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Winery News

Chad Taber
 
September 15, 2018 | Chad Taber

Into the Fog: Managing Canopy Temperature


By Chad Taber, Assistant Ranch Manager

High temperatures and low humidity are not a new concept to us in California, in fact, it is a reason I live here. But in times when the temperatures become too high or the humidity too low, our grapes and the resulting wine are affected. Therefore, managing the temperature of the fruit zone to optimize ripening of the grape has been a hot topic (pun intended) in the industry.

In recent years, we have been using shade cloth with great success to bring down the tempature of the fruit. Shade cloth filters the light and decreases the UV rays. It allows us to shade fruit evenly and control timing of leafing to create higher concentrations of phenols that give the wines rich and full flavor profiles. One thing that has been missing from the equation is the ability to not only lower the temperature but control it and add humidity.

The use of spriklers and irrigation (common practice in the industry) to mitigate low humidity and high temperatures is like an old glove to a farmer, it feels good on but it doesn’t really protect you. In efforts to change conventional wisdom, Adelaida Vineyards began experimenting with foggers above the canopy (pictured below). The fogger simulates a light fog, enough to create a humid atmosphere but not enough to form droplets on the vine. This technology isn't new in winemaking and it is most commonly used in barrel rooms to keep wine from evaporating.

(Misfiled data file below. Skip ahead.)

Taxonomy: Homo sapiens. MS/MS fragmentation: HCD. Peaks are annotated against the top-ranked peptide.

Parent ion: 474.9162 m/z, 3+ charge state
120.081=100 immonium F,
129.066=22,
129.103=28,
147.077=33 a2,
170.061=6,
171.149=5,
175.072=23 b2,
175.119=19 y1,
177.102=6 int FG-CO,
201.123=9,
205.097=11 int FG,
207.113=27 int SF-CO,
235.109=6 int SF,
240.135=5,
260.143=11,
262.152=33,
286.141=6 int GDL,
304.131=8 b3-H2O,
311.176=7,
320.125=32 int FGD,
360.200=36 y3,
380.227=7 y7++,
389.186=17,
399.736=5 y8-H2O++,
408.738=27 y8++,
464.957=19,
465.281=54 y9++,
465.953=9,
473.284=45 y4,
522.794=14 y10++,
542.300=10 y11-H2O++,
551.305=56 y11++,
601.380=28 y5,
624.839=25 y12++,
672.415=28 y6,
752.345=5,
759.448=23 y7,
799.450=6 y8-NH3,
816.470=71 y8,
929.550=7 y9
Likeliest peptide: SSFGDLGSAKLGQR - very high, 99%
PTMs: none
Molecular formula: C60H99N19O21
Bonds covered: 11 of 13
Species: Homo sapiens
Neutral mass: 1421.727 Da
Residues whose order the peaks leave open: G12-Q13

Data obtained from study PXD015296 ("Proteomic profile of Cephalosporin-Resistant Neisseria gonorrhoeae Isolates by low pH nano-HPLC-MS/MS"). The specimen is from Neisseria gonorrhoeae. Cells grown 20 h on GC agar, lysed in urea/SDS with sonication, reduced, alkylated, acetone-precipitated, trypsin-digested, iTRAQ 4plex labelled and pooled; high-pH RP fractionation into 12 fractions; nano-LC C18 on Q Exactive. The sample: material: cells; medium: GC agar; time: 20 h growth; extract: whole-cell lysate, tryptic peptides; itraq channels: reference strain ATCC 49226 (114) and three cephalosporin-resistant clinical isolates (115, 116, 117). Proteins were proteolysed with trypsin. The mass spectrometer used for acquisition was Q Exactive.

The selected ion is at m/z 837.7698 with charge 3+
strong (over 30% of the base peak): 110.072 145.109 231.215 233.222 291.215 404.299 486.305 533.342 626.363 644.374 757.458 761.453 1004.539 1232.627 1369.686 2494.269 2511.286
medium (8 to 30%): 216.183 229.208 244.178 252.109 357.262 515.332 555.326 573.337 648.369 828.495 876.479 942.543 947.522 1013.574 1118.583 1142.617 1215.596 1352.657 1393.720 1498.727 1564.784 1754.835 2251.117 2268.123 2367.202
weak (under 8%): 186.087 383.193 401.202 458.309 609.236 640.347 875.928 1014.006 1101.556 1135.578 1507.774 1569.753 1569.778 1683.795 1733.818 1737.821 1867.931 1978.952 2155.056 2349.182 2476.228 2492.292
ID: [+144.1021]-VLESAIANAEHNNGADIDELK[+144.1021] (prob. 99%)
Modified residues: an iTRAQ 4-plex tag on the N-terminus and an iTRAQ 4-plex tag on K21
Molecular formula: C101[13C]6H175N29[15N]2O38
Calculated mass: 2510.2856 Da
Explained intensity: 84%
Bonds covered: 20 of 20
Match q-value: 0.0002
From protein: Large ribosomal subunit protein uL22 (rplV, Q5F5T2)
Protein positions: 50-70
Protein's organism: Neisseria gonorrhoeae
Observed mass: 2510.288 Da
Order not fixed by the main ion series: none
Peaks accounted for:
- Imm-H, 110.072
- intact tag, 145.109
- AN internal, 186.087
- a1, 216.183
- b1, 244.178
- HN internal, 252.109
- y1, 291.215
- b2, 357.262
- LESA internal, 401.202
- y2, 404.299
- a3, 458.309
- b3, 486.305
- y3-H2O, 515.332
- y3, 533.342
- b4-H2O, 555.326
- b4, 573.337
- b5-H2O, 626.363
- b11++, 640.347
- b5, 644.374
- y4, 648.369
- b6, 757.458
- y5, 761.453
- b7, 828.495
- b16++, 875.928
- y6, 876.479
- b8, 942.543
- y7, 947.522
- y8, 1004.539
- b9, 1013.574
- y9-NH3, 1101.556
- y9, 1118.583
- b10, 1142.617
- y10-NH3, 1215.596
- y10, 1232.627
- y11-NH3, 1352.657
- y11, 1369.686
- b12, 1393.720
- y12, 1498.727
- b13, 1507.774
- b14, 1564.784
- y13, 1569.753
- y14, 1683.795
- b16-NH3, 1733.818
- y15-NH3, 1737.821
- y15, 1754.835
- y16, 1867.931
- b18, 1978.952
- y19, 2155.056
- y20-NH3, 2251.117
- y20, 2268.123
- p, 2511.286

This process uses minimal amounts of water to reduce vine stress and stop berries from overheating. This also allows vines to continue respiring and further the ripening process. Vines have microscopic pores called stomata and when under stress like wind and heat, they close their stomata to conserve water. Experience tells us to apply irrigation (water) before heat events to reduce the risk of damage. However with our cultivation methods done in the spring, we have preserved a reservoir of available water just one foot below the surface of the soil. Meaning the vines have sufficient water and canopy growth to endure these events but the fruit itself losses desired phenols and can produce cooked flavors that are not desired.

Our experiment is taking place on our high elevation Viking Vineyard where Cabernet Sauvignon is planted on thin limestone soils. High concentrations of limestone in soils can make very white, chalky soils and coupled with close proximity to the ground creates radiant heat that can have a negative effect during long and dry heat events. Our soil, adds beautiful lingering acidity to our grapes and fruit that need some “hang time”. The foggers allows us to do just that, it gives us control over high heat and low humidity events. We believe this enables us to be more conservative with our water by never having our vines endure sustained and elevated temperatures post veraison. This is the first vintage with our fogger system and we hope to be able to share a success story with you next vintage. Viticulture is an ever changing and passion driven endeavor to create the very best we can with what we have at our feet. No doubt we will learn much from this experiment in an effort to always improve.

Time Posted: Sep 15, 2018 at 3:33 PM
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